(4) For proposed developments within the Hillside Preservation District, a proposed grading plan based on the following criteria:
(a) The front boundary;
(b) Streets;
(c) Lots;
(d) Storm drainage systems;
(e) Existing and proposed contours;
(f) Slope ratios for heavy grading;
(g) The location of easements for drainage;
(h) The location of benches on slopes;
(i) Retaining walls; and
(j) Cross-sections of critical slope areas.
Such grading plan shall be reviewed by the HPR Board in relationship to adopted City policy on hillside grading;
(5) Proposed building plans, including floor plans and exterior elevations indicating the treatment of surfaces;
(6) Proposed plans for recreational facilities;
(7) Proposed parking plans;
(8) Proposed plot plans, showing building locations on each lot, building setbacks, and lot dimensions; and
(9) Where applicable, as a result of findings on site conditions and detailed site planning, supplemental information or modifications to the environmental impact statement prepared pursuant to the provisions [herein].
(1) The Commission may approve, approve conditionally, or disapprove the specific plans as presented. No developments shall be permitted in any P-D District, or any unit thereof, until the specific plans for such district, or unit thereof, have been approved or approved conditionally by the Commission.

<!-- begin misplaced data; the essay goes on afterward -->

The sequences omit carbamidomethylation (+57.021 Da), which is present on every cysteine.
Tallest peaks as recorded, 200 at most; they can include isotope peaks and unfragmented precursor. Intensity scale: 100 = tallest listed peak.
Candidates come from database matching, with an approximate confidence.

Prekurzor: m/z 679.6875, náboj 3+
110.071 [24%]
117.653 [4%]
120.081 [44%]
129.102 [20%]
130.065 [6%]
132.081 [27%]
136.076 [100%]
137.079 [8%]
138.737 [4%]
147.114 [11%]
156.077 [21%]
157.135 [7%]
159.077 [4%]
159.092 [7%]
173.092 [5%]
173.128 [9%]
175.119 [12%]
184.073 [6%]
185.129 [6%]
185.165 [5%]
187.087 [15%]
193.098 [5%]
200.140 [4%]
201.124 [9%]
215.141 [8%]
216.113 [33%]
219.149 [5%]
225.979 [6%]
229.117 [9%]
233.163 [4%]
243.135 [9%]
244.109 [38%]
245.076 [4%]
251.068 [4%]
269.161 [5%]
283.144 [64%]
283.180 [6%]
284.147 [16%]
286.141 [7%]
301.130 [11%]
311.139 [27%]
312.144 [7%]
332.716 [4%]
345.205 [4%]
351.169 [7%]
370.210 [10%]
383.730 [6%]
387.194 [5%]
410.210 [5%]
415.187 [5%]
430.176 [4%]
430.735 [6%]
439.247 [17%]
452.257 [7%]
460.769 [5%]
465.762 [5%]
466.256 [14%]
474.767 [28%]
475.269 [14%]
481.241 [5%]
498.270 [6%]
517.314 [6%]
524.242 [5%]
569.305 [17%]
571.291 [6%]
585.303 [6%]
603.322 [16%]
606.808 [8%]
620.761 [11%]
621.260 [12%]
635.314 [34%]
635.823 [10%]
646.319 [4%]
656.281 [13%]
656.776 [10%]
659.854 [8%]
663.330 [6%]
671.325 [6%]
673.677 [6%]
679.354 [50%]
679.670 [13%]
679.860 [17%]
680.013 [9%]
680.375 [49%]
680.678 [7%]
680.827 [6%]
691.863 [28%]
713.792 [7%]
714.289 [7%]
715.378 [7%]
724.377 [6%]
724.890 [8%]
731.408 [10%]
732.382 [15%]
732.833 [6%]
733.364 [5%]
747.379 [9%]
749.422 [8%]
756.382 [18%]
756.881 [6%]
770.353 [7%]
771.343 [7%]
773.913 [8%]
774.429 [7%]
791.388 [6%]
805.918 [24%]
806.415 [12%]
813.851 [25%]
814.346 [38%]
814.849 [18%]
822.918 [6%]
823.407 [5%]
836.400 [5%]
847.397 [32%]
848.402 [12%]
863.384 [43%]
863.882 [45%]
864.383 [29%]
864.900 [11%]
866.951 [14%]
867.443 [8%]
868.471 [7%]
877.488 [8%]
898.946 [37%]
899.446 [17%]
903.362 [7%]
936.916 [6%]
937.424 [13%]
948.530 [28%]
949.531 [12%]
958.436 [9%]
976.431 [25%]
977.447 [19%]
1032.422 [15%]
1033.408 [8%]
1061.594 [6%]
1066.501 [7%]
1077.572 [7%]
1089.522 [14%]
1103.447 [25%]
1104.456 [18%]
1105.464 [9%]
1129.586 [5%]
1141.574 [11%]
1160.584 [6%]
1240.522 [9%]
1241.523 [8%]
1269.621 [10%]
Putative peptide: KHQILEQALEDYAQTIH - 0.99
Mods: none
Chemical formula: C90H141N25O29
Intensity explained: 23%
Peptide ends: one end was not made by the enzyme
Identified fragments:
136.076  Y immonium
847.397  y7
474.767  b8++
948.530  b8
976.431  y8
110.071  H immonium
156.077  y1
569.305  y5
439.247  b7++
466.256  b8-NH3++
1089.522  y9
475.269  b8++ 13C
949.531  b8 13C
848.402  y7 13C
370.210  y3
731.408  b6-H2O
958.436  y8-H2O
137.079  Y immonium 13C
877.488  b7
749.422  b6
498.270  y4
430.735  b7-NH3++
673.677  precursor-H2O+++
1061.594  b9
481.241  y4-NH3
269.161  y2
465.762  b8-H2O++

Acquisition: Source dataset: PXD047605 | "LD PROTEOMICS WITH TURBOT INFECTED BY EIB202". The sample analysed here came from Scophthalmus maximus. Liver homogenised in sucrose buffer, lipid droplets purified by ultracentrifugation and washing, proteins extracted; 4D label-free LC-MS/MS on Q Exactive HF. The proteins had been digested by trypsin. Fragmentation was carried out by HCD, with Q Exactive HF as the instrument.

(2) Prior to taking action on the specific plans submitted, the Commission shall conduct a public hearing in accordance with the procedures set forth [herein],
(3) The owner or developer may submit specific plans for a portion or unit of the parcel zones P-D provided the development plan indicated the intention of the development of such parcel by units and established a time schedule for such development.
(1) Regulations for lot area, coverage, density, yard requirements, parking, budding, height, fences, and landscaping for P-D Districts shall be as for the residential, commercial, or other zoning district most similar in nature and function to the proposed P-D District land uses, as determined by the Commission.